Here I found some paid yet interesting guided tours. They are perfect if you would like to dive even deeper in the mysterious secrets of Valletta:

Renzo Piano stairs in Valletta, Malta
The representative stairs designed by Renzo Piano
Valletta streets - A week in Malta itinerary
One of the magical Medieval streets of Valletta

After the walking tour, we continued to wander in the city. We visited the Lower Barrakka Gardens, with an impressive Siege Bell Memorial. Then we took a walk from the outside of the wall of the Fort St. Elmo.

We didn’t visit the Fort itself but it’s a great place to see for the military history maniacs. Although, we were more interested in Geocaching. Valletta has some great caches hidden and one of the best of them was on the seaside of the military walls. Definitelly worth trying to catch up!

The building in the Lower Barrakka Gardens in Valletta
Lower Barrakka Gardens
The bell in Lower Barrakka Gardens
Siege Bell Memorial
The horse carriage in Malta
The walls of Fort St. Elmo from the sea side
Below the walls of Fort St. Elmo

At the end of this fantastic day, we decided to head up to the Golden Beach. They say sunsets in Malta, above the Mediterreanean Sea, are one of the most stunning in the world. We wanted to check it out on our own.

The Golden Beach (malt. Ir-Ramla tal-Mixquqa) is perfect for sunbaths. Since most of Malta’s coasts are rocky and high, this place is ideal for the typical vacation activities. Wide, the sandy beach looks gorgeous.

And the sunsets are fabulous, indeed.

On the Golden Beach, you won’t be bored. Besides chilling on the sand or in water, you can have a delicious meal or coffee in a local beach bar, or even take a lovely horse ride by the shore.

The sunset in Golden Bay in Malta
The Golden Beach (in reality it looks better, trust me)
The girl (Dominika Byś) standing on the stone and glancing to the horizon at Golden Beach in Malta
Mounting the cliffs near the Golden Beach to catch up the best seat for the sunset

Day #3: Mdina, Rabat and Dingli Cliffs

Day no. 3 was one of the most exciting for me. We took a morning bus to the ancient capital of the island – Mdina.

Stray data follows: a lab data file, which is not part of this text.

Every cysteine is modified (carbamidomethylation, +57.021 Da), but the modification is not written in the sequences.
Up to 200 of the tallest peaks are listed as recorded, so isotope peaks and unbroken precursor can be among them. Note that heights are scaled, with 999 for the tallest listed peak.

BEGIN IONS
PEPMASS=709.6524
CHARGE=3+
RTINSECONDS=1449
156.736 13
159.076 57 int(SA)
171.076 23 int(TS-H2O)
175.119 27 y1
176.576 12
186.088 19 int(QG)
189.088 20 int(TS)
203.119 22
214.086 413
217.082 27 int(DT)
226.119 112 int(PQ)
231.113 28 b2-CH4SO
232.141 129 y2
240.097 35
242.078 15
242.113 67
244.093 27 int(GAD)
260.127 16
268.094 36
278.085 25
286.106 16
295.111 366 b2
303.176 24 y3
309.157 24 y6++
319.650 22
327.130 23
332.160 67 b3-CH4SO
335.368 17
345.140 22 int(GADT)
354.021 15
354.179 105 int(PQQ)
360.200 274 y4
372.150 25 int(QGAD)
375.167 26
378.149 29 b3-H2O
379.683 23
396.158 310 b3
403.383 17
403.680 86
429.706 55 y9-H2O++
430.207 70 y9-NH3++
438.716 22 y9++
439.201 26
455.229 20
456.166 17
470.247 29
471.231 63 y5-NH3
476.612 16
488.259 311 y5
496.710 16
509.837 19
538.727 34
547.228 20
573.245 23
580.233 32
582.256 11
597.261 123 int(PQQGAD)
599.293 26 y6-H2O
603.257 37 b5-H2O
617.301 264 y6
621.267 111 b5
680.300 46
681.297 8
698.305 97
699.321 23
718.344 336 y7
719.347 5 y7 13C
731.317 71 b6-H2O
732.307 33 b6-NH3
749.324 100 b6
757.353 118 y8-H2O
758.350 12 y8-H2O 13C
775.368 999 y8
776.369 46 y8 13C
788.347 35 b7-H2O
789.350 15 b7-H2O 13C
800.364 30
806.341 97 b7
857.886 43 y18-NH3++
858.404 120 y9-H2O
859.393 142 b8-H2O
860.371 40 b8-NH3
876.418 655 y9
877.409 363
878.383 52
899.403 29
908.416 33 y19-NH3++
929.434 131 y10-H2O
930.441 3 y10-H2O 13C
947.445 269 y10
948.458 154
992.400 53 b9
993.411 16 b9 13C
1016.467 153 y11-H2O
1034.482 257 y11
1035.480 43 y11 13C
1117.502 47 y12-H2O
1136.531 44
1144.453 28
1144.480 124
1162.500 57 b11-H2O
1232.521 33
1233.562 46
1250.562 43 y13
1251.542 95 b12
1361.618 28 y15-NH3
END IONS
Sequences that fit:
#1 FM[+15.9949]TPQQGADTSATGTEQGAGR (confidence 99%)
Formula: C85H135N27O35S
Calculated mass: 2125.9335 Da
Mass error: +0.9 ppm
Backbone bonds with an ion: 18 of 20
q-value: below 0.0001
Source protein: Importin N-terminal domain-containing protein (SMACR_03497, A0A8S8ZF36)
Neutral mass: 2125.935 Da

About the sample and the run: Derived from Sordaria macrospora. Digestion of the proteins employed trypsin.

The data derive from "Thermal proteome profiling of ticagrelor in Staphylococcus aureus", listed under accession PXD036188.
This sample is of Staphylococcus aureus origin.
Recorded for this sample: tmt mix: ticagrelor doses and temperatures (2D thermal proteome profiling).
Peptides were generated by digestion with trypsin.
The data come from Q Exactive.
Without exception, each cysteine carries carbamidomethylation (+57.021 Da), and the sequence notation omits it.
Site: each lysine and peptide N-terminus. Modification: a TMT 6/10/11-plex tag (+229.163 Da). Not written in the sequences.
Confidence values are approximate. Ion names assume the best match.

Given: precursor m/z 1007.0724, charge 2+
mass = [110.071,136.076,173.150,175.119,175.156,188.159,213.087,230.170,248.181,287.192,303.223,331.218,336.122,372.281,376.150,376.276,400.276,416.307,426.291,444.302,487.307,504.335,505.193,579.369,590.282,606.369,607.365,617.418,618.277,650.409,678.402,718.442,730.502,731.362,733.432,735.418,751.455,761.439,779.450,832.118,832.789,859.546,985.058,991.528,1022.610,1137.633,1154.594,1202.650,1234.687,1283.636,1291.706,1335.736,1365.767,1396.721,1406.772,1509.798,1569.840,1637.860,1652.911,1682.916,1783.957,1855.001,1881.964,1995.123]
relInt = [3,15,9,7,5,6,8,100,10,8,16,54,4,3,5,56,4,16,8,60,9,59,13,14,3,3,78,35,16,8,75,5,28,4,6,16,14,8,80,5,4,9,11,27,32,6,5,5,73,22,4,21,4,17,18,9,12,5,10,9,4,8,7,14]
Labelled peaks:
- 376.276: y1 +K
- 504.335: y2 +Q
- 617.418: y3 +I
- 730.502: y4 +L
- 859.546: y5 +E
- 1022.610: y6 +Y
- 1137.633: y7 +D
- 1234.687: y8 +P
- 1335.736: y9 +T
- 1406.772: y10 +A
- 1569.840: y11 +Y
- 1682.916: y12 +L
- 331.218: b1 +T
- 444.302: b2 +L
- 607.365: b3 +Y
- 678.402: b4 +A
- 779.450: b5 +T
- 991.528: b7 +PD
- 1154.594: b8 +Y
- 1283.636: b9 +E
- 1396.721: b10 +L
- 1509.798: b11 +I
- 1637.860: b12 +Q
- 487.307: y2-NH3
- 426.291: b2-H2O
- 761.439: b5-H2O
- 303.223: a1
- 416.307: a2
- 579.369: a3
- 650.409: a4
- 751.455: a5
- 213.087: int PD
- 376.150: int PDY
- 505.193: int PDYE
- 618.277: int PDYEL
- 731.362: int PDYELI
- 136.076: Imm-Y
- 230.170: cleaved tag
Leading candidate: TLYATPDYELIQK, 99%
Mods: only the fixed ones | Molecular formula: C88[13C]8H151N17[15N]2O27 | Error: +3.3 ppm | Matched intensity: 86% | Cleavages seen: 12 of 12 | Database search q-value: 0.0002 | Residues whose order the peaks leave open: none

Mdina is located on a hill in the island’s center. From the city walls, you can observe the majestic view of the fields covering the surrounding terrain.

The city itself is rather small with only around 300 people living inside its walls. But visiting it is of the most fascinating things to do in Malta. It definitely should be on your bucket list for one week in Malta itinerary.

A man wandering in the streets of Mdina

Mdina is often called The City of Silence. This popular expression mostly refers to the impression that some particular sounds are missing in this city. And you can feel it just after crossing the main gate. And I mean here the modern sounds of cars.

Car transportation, besides some special occasions, is forbidden in the city. That’s why, even besides the crowds of tourists in the summer months, you get an impression of traveling in time. With no cars around, wandering through the narrow streets has a magical charm.

Mdina is definitely a great place to take a guided tour. You can either book a walking tour with a guide by clicking here or, if you prefer a cheaper and more flexible version, you can take a self-guided audio guide tour.

The square in Mdina, Malta - Game of Thrones filming location - Ned Stark & Jamie Lannister battle place
Rose flowers on the wall of Mdina in Malta - What to do in Malta in winter?
Stone street with trees in Mdina, Malta

After a walk among the Mdina walls, I recommend you to visit Rabat as well. This younger city is located just a few steps from the ancient capital. In Rabat, you can enjoy a fascinating feeling of wandering through the British neighborhoods under the Mediterranean sun.

Besides observing the everyday life of Rabat’s residents, one of the most interesting things to do there is to visit St Paul’s Catacombs. This heritage site is the earliest and largest evidence of Christianity on the island. Exploring this place is a great experience for fans of archeology and antropology.

The homes in Rabat, Malta
The horse carriage in Rabat in Malta